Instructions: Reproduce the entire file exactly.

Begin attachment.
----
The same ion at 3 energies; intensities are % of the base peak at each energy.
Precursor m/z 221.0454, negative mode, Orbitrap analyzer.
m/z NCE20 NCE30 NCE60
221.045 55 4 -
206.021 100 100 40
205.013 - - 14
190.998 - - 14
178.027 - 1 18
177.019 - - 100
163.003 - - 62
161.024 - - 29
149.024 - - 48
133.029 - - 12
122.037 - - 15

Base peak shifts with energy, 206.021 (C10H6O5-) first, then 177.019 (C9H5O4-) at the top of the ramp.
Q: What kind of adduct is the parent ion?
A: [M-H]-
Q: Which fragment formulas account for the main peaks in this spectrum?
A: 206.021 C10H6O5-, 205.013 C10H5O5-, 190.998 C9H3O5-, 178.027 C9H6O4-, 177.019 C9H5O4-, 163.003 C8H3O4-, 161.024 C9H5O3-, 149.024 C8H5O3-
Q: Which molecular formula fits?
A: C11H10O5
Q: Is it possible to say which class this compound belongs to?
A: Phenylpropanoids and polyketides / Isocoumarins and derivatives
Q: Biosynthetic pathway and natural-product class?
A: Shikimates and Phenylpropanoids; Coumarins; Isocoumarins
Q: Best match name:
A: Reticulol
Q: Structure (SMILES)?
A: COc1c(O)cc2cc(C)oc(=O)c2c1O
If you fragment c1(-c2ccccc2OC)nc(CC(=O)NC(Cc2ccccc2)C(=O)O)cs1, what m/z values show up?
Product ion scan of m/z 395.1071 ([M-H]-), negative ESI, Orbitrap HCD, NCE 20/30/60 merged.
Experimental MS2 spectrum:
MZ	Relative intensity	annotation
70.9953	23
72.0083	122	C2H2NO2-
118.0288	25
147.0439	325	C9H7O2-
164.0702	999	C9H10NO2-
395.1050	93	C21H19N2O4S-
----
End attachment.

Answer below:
The same ion at 3 energies; intensities are % of the base peak at each energy.
Precursor m/z 221.0454, negative mode, Orbitrap analyzer.
m/z NCE20 NCE30 NCE60
221.045 55 4 -
206.021 100 100 40
205.013 - - 14
190.998 - - 14
178.027 - 1 18
177.019 - - 100
163.003 - - 62
161.024 - - 29
149.024 - - 48
133.029 - - 12
122.037 - - 15

Base peak shifts with energy, 206.021 (C10H6O5-) first, then 177.019 (C9H5O4-) at the top of the ramp.
Q: What kind of adduct is the parent ion?
A: [M-H]-
Q: Which fragment formulas account for the main peaks in this spectrum?
A: 206.021 C10H6O5-, 205.013 C10H5O5-, 190.998 C9H3O5-, 178.027 C9H6O4-, 177.019 C9H5O4-, 163.003 C8H3O4-, 161.024 C9H5O3-, 149.024 C8H5O3-
Q: Which molecular formula fits?
A: C11H10O5
Q: Is it possible to say which class this compound belongs to?
A: Phenylpropanoids and polyketides / Isocoumarins and derivatives
Q: Biosynthetic pathway and natural-product class?
A: Shikimates and Phenylpropanoids; Coumarins; Isocoumarins
Q: Best match name:
A: Reticulol
Q: Structure (SMILES)?
A: COc1c(O)cc2cc(C)oc(=O)c2c1O
If you fragment c1(-c2ccccc2OC)nc(CC(=O)NC(Cc2ccccc2)C(=O)O)cs1, what m/z values show up?
Product ion scan of m/z 395.1071 ([M-H]-), negative ESI, Orbitrap HCD, NCE 20/30/60 merged.
Experimental MS2 spectrum:
MZ	Relative intensity	annotation
70.9953	23
72.0083	122	C2H2NO2-
118.0288	25
147.0439	325	C9H7O2-
164.0702	999	C9H10NO2-
395.1050	93	C21H19N2O4S-